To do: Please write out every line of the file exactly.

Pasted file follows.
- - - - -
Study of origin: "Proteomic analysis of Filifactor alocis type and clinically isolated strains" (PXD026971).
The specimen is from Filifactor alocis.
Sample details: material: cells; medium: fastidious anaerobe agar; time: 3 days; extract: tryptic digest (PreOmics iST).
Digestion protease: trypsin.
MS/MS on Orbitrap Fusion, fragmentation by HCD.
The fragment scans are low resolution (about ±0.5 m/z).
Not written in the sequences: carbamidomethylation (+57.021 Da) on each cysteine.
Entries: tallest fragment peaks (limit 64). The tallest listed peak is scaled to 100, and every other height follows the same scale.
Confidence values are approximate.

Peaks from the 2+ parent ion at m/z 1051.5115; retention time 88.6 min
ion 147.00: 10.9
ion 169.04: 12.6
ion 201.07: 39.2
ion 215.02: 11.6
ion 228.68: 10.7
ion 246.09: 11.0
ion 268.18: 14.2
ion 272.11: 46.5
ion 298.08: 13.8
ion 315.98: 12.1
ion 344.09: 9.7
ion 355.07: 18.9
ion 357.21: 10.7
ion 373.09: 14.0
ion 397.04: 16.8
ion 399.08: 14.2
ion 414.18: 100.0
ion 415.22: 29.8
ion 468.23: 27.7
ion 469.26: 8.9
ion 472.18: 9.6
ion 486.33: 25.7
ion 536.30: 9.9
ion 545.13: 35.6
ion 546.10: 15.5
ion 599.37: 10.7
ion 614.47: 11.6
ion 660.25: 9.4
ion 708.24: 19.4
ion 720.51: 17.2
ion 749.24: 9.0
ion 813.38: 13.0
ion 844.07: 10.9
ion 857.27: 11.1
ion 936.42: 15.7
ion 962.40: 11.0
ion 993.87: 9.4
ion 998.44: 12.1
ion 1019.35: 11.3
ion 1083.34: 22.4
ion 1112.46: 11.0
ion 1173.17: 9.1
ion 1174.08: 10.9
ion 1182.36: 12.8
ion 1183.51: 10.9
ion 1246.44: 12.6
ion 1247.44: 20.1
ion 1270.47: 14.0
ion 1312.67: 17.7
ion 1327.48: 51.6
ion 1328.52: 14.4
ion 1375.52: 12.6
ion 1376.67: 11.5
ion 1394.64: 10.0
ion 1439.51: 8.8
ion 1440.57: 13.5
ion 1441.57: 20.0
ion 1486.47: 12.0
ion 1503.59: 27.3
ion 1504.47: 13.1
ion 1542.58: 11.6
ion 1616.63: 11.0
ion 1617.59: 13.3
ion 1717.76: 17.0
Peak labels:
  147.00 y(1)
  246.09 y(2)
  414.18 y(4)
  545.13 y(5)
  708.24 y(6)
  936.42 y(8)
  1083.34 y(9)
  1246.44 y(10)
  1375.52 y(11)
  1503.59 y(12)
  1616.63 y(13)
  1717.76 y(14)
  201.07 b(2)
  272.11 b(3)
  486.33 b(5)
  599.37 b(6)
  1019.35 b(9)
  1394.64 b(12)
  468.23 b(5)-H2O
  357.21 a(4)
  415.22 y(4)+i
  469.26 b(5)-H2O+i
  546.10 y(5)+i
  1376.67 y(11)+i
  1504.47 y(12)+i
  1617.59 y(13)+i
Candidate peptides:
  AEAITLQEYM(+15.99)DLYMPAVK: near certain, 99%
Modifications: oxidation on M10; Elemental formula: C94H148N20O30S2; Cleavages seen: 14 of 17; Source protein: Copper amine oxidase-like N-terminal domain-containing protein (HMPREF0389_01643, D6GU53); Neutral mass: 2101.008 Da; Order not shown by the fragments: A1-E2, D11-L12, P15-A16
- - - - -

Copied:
Study of origin: "Proteomic analysis of Filifactor alocis type and clinically isolated strains" (PXD026971).
The specimen is from Filifactor alocis.
Sample details: material: cells; medium: fastidious anaerobe agar; time: 3 days; extract: tryptic digest (PreOmics iST).
Digestion protease: trypsin.
MS/MS on Orbitrap Fusion, fragmentation by HCD.
The fragment scans are low resolution (about ±0.5 m/z).
Not written in the sequences: carbamidomethylation (+57.021 Da) on each cysteine.
Entries: tallest fragment peaks (limit 64). The tallest listed peak is scaled to 100, and every other height follows the same scale.
Confidence values are approximate.

Peaks from the 2+ parent ion at m/z 1051.5115; retention time 88.6 min
ion 147.00: 10.9
ion 169.04: 12.6
ion 201.07: 39.2
ion 215.02: 11.6
ion 228.68: 10.7
ion 246.09: 11.0
ion 268.18: 14.2
ion 272.11: 46.5
ion 298.08: 13.8
ion 315.98: 12.1
ion 344.09: 9.7
ion 355.07: 18.9
ion 357.21: 10.7
ion 373.09: 14.0
ion 397.04: 16.8
ion 399.08: 14.2
ion 414.18: 100.0
ion 415.22: 29.8
ion 468.23: 27.7
ion 469.26: 8.9
ion 472.18: 9.6
ion 486.33: 25.7
ion 536.30: 9.9
ion 545.13: 35.6
ion 546.10: 15.5
ion 599.37: 10.7
ion 614.47: 11.6
ion 660.25: 9.4
ion 708.24: 19.4
ion 720.51: 17.2
ion 749.24: 9.0
ion 813.38: 13.0
ion 844.07: 10.9
ion 857.27: 11.1
ion 936.42: 15.7
ion 962.40: 11.0
ion 993.87: 9.4
ion 998.44: 12.1
ion 1019.35: 11.3
ion 1083.34: 22.4
ion 1112.46: 11.0
ion 1173.17: 9.1
ion 1174.08: 10.9
ion 1182.36: 12.8
ion 1183.51: 10.9
ion 1246.44: 12.6
ion 1247.44: 20.1
ion 1270.47: 14.0
ion 1312.67: 17.7
ion 1327.48: 51.6
ion 1328.52: 14.4
ion 1375.52: 12.6
ion 1376.67: 11.5
ion 1394.64: 10.0
ion 1439.51: 8.8
ion 1440.57: 13.5
ion 1441.57: 20.0
ion 1486.47: 12.0
ion 1503.59: 27.3
ion 1504.47: 13.1
ion 1542.58: 11.6
ion 1616.63: 11.0
ion 1617.59: 13.3
ion 1717.76: 17.0
Peak labels:
  147.00 y(1)
  246.09 y(2)
  414.18 y(4)
  545.13 y(5)
  708.24 y(6)
  936.42 y(8)
  1083.34 y(9)
  1246.44 y(10)
  1375.52 y(11)
  1503.59 y(12)
  1616.63 y(13)
  1717.76 y(14)
  201.07 b(2)
  272.11 b(3)
  486.33 b(5)
  599.37 b(6)
  1019.35 b(9)
  1394.64 b(12)
  468.23 b(5)-H2O
  357.21 a(4)
  415.22 y(4)+i
  469.26 b(5)-H2O+i
  546.10 y(5)+i
  1376.67 y(11)+i
  1504.47 y(12)+i
  1617.59 y(13)+i
Candidate peptides:
  AEAITLQEYM(+15.99)DLYMPAVK: near certain, 99%
Modifications: oxidation on M10; Elemental formula: C94H148N20O30S2; Cleavages seen: 14 of 17; Source protein: Copper amine oxidase-like N-terminal domain-containing protein (HMPREF0389_01643, D6GU53); Neutral mass: 2101.008 Da; Order not shown by the fragments: A1-E2, D11-L12, P15-A16